ECI framed the survey’s big picture: “Businesses face higher risk for misconduct and loss of trust than ever before.” The survey report indicates that businesses aren’t taking proven steps to significantly reduce their risks. Employees continue to face very high levels of pressure in the workplace to compromise ethical standards including workplace standards and the law.

ECI survey recommendations on enabling ethics to regain workplace strength:

  • “Put in place a High-Quality Ethics & Compliance Program.”
  • “Focus on managers in the effort to reduce undue pressure.”
  • “Regularly remind employees of the resources that are available to receive reports of suspected misconduct.”
  • “Implement a retaliation prevention program.”
  • “Encourage top managers and supervisors to engage in behaviors that build a strong ethical culture.”
  • “Hold employees at all levels accountable to your organization’s values and standards”;  and
  • “Assess your organization’s ethics & compliance program, culture, and impact.”

When Thinking About Ethics Doesn’t Go Far Enough

The AICPA survey findings about ethics being critical to every element of business success sound wonderful. Especially if ethics makes it to the top of leaders’ busy lists. Nonetheless, there are challenges ahead to address – a culture for starters that doesn’t just say we don’t tolerate misconduct, retaliation, and harassment but acts on it. It’s also how leaders and managers engage employees to be part of supporting a culture and work environment they can be proud of.

It’s too easy to do ethics light. Laying the deeper foundation for understanding what ethics means can be seen in basic issues. Mentoring, discussions, support, and training are all things that help newer employees understand what the culture is. These issues from some of AICPA findings  demonstrate the education needed to address gaps:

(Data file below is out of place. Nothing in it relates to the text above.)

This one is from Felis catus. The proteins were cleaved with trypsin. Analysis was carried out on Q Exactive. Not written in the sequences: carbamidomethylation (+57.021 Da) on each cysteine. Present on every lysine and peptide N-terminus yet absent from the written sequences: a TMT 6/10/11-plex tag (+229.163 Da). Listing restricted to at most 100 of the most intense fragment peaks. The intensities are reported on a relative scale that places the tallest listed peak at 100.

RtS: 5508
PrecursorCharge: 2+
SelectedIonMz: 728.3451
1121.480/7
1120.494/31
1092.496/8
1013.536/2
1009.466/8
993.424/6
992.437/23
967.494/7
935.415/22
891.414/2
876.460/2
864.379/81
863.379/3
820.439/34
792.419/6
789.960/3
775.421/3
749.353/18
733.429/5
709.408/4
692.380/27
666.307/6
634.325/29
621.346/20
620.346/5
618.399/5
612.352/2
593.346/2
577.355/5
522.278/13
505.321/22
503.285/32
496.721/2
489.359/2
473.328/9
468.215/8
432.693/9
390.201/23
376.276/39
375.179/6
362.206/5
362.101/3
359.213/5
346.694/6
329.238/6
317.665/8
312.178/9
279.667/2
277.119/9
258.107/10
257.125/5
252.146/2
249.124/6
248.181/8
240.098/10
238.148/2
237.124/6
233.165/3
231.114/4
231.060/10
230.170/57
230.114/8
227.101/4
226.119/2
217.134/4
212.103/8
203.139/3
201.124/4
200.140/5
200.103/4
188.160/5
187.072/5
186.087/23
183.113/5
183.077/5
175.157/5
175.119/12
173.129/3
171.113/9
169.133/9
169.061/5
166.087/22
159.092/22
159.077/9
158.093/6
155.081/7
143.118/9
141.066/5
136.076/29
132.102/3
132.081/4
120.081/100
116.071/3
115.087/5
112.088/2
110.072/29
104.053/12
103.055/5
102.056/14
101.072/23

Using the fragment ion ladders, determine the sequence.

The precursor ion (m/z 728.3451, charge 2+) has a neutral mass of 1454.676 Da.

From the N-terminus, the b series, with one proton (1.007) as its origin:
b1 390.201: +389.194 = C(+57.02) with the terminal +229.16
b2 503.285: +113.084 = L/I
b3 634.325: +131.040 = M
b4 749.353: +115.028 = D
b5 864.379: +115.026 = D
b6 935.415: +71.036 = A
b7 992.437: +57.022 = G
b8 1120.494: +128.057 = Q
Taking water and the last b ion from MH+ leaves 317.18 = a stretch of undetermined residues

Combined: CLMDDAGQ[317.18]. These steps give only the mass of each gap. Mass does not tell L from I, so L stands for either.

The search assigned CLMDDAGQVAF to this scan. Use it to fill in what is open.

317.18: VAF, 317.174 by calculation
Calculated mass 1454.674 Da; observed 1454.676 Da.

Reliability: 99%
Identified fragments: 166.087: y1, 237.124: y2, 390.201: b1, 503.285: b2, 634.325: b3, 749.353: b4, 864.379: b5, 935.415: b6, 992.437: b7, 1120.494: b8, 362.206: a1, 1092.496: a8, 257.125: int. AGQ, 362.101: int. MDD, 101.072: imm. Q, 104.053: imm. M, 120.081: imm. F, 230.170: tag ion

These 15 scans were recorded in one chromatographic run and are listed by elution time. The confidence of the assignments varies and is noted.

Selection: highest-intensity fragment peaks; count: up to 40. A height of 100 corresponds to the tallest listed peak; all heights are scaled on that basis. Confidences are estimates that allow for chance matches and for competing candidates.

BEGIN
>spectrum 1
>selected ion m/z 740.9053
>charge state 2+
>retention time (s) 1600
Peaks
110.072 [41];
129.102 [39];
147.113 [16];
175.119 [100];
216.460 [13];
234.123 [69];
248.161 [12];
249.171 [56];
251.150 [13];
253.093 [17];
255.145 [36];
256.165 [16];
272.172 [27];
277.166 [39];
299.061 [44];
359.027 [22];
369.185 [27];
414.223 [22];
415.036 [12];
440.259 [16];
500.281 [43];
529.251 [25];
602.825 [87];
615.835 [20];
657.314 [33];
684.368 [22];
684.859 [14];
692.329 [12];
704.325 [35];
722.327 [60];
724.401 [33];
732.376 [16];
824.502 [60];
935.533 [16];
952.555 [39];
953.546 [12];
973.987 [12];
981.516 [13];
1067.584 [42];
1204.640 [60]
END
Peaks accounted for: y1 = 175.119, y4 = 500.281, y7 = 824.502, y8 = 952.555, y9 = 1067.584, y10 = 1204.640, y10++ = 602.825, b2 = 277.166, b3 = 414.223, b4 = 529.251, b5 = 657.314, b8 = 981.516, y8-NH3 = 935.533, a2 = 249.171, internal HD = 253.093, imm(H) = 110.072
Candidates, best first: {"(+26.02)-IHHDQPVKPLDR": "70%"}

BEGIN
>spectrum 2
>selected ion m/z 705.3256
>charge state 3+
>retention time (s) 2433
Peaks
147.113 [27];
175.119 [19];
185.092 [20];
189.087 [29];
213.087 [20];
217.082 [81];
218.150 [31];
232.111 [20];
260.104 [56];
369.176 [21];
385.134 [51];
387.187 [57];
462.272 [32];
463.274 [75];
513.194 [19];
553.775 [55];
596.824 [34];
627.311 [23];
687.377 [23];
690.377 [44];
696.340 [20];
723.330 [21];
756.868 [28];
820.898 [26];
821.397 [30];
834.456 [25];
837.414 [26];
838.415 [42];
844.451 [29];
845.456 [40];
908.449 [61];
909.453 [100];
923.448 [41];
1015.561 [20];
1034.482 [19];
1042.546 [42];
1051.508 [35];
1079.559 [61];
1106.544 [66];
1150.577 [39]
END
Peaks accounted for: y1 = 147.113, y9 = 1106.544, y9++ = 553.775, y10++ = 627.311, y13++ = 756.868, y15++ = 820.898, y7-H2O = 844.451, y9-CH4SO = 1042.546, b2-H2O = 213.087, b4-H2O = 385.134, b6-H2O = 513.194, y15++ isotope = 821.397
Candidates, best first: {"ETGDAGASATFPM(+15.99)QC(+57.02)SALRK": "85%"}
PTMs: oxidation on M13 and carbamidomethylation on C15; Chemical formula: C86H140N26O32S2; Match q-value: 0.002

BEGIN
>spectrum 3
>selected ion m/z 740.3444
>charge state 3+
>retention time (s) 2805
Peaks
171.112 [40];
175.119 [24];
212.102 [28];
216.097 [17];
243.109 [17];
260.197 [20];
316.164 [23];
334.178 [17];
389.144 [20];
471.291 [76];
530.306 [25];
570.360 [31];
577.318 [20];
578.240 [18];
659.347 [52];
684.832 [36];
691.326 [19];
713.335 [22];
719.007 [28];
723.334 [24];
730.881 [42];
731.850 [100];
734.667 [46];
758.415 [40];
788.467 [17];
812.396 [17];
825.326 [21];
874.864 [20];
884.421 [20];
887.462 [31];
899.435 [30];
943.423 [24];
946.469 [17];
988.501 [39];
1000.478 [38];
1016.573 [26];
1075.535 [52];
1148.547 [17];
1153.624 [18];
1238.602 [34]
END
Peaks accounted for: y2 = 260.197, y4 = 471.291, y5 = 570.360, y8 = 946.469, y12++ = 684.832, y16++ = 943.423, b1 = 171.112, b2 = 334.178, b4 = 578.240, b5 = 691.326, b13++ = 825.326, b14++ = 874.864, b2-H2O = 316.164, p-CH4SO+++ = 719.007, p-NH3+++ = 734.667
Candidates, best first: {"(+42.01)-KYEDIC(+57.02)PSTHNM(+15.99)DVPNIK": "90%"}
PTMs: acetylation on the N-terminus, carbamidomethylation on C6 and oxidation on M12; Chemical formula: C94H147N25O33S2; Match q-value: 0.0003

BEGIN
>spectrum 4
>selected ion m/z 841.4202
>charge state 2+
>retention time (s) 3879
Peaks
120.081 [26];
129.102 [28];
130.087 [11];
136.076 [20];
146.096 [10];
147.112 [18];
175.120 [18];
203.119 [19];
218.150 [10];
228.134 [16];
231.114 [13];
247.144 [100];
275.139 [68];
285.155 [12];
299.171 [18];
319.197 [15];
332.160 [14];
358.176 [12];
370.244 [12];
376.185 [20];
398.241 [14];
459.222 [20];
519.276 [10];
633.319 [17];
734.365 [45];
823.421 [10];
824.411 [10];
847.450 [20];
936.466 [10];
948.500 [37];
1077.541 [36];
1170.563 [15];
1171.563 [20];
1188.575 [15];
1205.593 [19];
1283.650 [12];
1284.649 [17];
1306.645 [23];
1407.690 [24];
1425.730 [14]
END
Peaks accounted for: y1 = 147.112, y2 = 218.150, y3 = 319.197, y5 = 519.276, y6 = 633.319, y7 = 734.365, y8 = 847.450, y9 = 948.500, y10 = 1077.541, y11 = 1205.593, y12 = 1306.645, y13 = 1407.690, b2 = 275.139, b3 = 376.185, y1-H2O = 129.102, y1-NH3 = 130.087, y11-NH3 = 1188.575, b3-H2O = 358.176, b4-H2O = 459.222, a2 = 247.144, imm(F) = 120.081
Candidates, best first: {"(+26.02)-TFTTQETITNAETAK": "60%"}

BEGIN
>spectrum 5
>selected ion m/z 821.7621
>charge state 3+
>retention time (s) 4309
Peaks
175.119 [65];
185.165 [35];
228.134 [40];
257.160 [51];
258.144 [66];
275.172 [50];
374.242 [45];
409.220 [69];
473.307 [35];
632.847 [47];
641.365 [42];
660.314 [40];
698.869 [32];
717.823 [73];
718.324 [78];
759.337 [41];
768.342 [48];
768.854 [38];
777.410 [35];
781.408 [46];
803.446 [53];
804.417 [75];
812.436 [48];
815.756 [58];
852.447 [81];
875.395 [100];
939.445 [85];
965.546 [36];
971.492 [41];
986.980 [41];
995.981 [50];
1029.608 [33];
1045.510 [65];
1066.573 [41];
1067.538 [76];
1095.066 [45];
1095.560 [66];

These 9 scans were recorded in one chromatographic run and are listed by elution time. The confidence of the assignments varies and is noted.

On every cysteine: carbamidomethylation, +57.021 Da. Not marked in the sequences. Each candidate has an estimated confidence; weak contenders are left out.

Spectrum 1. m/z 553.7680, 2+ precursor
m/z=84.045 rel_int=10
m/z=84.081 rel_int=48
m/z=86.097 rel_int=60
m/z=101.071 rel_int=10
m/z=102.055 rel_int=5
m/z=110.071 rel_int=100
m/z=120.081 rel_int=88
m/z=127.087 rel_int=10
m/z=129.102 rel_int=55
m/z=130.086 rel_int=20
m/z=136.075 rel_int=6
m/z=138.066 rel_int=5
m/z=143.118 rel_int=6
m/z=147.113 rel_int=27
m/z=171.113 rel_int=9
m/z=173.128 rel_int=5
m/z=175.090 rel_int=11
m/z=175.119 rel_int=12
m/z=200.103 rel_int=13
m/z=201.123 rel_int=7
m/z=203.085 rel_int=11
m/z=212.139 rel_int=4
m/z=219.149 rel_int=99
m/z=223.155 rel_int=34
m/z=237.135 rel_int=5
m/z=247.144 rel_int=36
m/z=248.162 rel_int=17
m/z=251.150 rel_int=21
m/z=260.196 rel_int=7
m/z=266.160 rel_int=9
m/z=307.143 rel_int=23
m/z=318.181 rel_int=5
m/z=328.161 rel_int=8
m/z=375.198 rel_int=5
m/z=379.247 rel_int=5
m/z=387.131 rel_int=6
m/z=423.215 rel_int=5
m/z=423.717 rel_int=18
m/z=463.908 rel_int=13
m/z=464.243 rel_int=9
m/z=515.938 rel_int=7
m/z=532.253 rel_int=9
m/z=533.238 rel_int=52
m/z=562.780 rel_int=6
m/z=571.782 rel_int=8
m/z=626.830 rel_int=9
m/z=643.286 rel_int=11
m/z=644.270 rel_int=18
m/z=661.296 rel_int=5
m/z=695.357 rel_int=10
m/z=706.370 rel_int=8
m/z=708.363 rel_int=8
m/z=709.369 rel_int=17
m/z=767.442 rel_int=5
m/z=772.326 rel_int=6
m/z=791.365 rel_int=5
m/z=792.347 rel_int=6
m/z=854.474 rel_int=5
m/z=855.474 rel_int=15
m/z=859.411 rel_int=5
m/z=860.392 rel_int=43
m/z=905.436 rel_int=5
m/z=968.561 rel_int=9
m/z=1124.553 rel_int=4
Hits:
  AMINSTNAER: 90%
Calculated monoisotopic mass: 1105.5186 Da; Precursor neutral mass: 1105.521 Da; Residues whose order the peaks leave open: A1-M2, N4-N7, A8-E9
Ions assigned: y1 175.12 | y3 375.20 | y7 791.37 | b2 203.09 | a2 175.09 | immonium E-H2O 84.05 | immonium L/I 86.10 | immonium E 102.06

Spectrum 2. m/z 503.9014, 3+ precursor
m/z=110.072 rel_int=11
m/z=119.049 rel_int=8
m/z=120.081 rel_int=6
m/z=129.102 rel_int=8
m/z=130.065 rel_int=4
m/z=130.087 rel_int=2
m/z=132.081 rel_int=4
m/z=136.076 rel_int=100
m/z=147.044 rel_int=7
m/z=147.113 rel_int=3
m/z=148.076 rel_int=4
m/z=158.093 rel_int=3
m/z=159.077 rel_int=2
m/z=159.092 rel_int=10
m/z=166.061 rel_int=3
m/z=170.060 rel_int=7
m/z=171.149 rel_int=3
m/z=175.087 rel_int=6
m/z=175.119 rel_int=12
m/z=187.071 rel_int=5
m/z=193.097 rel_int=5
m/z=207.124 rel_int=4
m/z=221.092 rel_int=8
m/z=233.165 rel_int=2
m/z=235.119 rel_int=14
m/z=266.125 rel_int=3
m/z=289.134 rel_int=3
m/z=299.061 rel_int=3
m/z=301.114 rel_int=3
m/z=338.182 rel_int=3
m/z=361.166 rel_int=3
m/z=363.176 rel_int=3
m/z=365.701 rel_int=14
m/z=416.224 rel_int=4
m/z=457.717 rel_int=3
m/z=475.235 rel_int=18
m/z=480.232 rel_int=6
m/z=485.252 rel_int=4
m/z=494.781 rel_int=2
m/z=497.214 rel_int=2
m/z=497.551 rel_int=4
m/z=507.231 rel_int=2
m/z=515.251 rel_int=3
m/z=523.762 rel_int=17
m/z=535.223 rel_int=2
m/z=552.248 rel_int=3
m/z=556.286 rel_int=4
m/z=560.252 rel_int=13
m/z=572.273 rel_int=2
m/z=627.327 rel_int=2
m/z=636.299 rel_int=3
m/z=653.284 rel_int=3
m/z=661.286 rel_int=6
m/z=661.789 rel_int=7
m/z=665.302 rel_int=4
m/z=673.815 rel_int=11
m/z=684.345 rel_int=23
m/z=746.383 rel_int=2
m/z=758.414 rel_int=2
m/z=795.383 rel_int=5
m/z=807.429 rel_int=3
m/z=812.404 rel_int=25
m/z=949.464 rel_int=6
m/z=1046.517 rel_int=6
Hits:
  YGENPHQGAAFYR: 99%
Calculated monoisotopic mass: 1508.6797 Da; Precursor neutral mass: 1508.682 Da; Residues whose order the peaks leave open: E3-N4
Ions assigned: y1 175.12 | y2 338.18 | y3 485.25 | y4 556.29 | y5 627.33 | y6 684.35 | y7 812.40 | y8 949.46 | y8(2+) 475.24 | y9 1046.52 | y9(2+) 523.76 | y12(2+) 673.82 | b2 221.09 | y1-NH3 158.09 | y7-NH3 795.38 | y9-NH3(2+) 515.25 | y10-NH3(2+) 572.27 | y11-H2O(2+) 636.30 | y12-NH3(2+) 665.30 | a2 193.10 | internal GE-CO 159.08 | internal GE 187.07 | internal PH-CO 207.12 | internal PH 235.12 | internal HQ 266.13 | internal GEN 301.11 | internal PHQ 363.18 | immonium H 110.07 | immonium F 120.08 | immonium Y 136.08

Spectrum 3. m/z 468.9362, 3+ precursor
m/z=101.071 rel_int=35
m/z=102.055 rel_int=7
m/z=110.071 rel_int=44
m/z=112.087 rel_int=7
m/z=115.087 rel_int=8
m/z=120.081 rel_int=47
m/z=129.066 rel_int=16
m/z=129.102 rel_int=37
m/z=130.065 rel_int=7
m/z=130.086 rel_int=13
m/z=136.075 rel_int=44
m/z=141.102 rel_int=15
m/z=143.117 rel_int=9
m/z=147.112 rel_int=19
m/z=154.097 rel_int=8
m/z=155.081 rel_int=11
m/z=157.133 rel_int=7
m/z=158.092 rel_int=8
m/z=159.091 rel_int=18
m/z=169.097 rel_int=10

• Respondents had two choices to select their reason for having ethical business practices:
    • (#1) “only because of rules and regulations set by others” or
    • (#2 ) “because it is the right thing to do.”

While 66% of business leaders voted for #2, 34% voted for #1; Gen Z votes were 56% for #1 and 45% for #2. Millennials, Gen X and Boomers voted more for #2.

  • Developing the next generation of ethical business leaders is falling behind. This only makes Millennials and Gen Zs less engaged in leadership and less a part of the company.
  • Most responders are only “familiar” with their company’s code of ethics; not everyone is offered training and those having it who said it was very effective ranged from 26% (younger employees) to 46% (business leaders): the majority rated training as “somewhat effective”: there is work to be done; and
  • Of those 20 to 30 years old, only 28% said they were familiar with the company’s code of ethics: much lower than others. They need training/support in learning the ethics code; and
  • Business leaders considered themselves very ethical (55%) but what about the 41% that indicated they were somewhat ethical? “Somewhat ethical” doesn’t fuel trust for any of us who slip into that category. Clarity around the code of ethics and company values likely will elevate what we want to stand for.

Staying on top of ethics reinforces our continual growth in building organizations where leaders and employees can thrive in their work environment.

Gael O’Brien is a catalyst in leaders leading with purpose and impact through clarity, presence and connection. She is an executive coach, culture coach, speech coach and presenter. She publishes The Week in Ethics and is also a Business Ethics Magazine columnist, on the Advisory Board of the Hoffman Center for Business Ethics at Bentley University, and a Senior Fellow at The Institute for Social Innovation at Babson College.